Arthur Fiacco, cello, maintains an active career on both historical and modern instruments. His period-instrument performances include Mostly Mozart, Concert Royal, Four Nations Ensemble, Grande Bande and Helicon Foundation. He has recorded for Columbia, ECM, EMI, MGM, MSR Classics, Newport Classics, RCA and Sony. In 2001, Fiacco played the world premiere of Paul Moravec’s cello concerto, Monserrat. In 2009 he was cello soloist for the U.S. premiere of Sir John Tavener’s “Requiem”.
Kent Tritle, organ and harpsichord, is music director of the Oratorio Society of New York and Musica Sacra. He is organist of the New York Philharmonic, Director of Choral Activities at the Manhattan School of Music and a faculty member of the Juilliard School of Music. He is also Director of Music Ministries at St. Ignatius Loyola Church in New York, where he also presents the highly-acclaimed series “Sacred Music in a Sacred Space”.
ABOUT THE ORGAN
The organ heard on this recording was made by Paul Fritts & Company of Tacoma, Washington, in 2002 for Vassar College in Poughkeepsie, New York. It is the 23rd organ which Fritts has created and is called his “Opus 23”. It is tuned to a temperament called Kellner, named for the late Herbert Anton Kellner who published this temperament in 1980. It is believed that this is close to the temperament to which Bach himself tuned his instruments.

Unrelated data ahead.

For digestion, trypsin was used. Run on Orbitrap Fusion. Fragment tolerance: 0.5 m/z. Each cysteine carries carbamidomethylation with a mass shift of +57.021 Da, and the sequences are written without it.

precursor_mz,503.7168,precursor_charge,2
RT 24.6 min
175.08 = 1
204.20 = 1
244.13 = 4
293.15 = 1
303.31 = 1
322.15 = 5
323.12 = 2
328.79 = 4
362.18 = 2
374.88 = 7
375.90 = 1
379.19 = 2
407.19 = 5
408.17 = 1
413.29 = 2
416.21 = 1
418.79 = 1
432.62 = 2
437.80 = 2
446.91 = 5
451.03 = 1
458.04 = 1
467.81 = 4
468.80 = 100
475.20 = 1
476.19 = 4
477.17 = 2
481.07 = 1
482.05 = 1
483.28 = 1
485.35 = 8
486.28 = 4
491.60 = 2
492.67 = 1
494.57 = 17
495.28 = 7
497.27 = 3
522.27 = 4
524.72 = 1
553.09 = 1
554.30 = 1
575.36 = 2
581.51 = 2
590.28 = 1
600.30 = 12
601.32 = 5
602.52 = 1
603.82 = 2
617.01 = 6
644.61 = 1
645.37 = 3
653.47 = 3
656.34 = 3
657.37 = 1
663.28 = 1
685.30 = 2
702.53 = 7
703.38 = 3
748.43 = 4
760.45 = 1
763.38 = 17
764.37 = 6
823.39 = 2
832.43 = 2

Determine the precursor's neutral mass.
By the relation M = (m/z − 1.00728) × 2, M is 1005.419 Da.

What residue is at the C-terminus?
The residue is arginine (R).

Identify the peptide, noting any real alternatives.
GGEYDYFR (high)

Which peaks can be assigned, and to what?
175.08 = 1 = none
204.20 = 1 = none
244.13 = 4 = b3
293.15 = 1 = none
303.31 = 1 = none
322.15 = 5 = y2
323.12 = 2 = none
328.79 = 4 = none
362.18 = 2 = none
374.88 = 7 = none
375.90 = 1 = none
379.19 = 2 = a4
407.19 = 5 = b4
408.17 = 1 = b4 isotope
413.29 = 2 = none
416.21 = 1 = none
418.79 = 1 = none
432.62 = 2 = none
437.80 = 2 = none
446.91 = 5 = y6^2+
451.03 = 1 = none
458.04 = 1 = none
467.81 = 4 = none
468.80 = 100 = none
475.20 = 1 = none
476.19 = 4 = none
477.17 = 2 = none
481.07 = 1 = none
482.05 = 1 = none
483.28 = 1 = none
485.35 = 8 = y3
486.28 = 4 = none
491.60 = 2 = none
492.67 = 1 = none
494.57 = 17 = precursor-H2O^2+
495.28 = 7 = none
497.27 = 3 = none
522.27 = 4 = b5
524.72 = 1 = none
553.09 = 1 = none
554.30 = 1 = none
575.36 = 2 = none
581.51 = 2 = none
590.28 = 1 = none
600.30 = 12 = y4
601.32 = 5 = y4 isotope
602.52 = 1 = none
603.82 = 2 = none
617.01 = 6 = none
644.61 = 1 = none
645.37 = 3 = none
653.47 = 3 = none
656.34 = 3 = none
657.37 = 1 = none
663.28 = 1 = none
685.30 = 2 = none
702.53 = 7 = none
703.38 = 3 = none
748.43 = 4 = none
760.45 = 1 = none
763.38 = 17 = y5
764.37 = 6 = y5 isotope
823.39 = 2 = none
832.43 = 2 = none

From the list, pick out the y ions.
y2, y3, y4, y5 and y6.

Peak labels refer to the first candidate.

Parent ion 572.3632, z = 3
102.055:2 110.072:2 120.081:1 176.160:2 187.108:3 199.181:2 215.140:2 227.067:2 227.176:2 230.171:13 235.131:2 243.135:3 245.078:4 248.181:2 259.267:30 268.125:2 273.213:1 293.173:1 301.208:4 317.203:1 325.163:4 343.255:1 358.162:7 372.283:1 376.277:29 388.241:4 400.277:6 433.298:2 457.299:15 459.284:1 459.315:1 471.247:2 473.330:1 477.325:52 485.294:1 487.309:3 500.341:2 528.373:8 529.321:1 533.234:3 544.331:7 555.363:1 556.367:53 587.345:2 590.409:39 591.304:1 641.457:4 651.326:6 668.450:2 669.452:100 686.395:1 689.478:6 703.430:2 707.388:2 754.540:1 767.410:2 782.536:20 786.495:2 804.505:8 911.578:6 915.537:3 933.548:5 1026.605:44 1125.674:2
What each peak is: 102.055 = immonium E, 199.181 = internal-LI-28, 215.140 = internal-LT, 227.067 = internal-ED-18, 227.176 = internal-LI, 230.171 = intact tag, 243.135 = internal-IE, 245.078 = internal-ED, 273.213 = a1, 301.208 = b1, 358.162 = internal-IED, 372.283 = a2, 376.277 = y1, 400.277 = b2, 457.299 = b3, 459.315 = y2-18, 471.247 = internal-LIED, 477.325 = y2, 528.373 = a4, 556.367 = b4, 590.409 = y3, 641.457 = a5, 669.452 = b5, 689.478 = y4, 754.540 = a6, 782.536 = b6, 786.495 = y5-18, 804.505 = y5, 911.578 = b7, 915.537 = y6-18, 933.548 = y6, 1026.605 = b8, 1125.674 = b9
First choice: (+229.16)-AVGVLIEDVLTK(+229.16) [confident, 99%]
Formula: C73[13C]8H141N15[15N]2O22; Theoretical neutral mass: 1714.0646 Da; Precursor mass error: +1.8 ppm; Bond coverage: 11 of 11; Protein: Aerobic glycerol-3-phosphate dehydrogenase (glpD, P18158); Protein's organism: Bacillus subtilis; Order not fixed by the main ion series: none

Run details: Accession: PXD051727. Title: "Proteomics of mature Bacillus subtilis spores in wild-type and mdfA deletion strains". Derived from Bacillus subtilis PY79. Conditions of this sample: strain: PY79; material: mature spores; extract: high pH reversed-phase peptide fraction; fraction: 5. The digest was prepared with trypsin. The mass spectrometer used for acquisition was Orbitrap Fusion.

JOHANN JOACHIM QUANTZ (1697-1773)
Trio Sonata in C major for recorder, transverse flute and continuo
DIETERICH BUXTEHUDE (c.1637-1707)
Praeludium in C major, BuxWV 137 for organ
GEORG PHILIPP TELEMANN (1681-1767)
Trio Sonata in A major, TWV 42:A2 for two transverse flutes and continuo
JOHANN PACHELBEL (1653-1706)
Fantasia in D minor for organ
JOHANN FRIEDRICH FASCH (1688-1758)
Sonata in G major for transverse flute, two recorders and continuo
VINCENT LÜBECK (1654-1740)
Preambulum in C minor, No. 2 for organ
GEORG PHILIPP TELEMANN
Sonata in E minor, TWV 40:146 for two transverse flutes
JOHANN SEBASTIAN BACH (1685-1750)
An Wasserflüssen Babylon, BWV 653 for organ
JOHANN JOACHIM QUANTZ
Duet in A minor, Op.2, No.2 for 2 transverse flutes
Arietta with Variations in F major for organ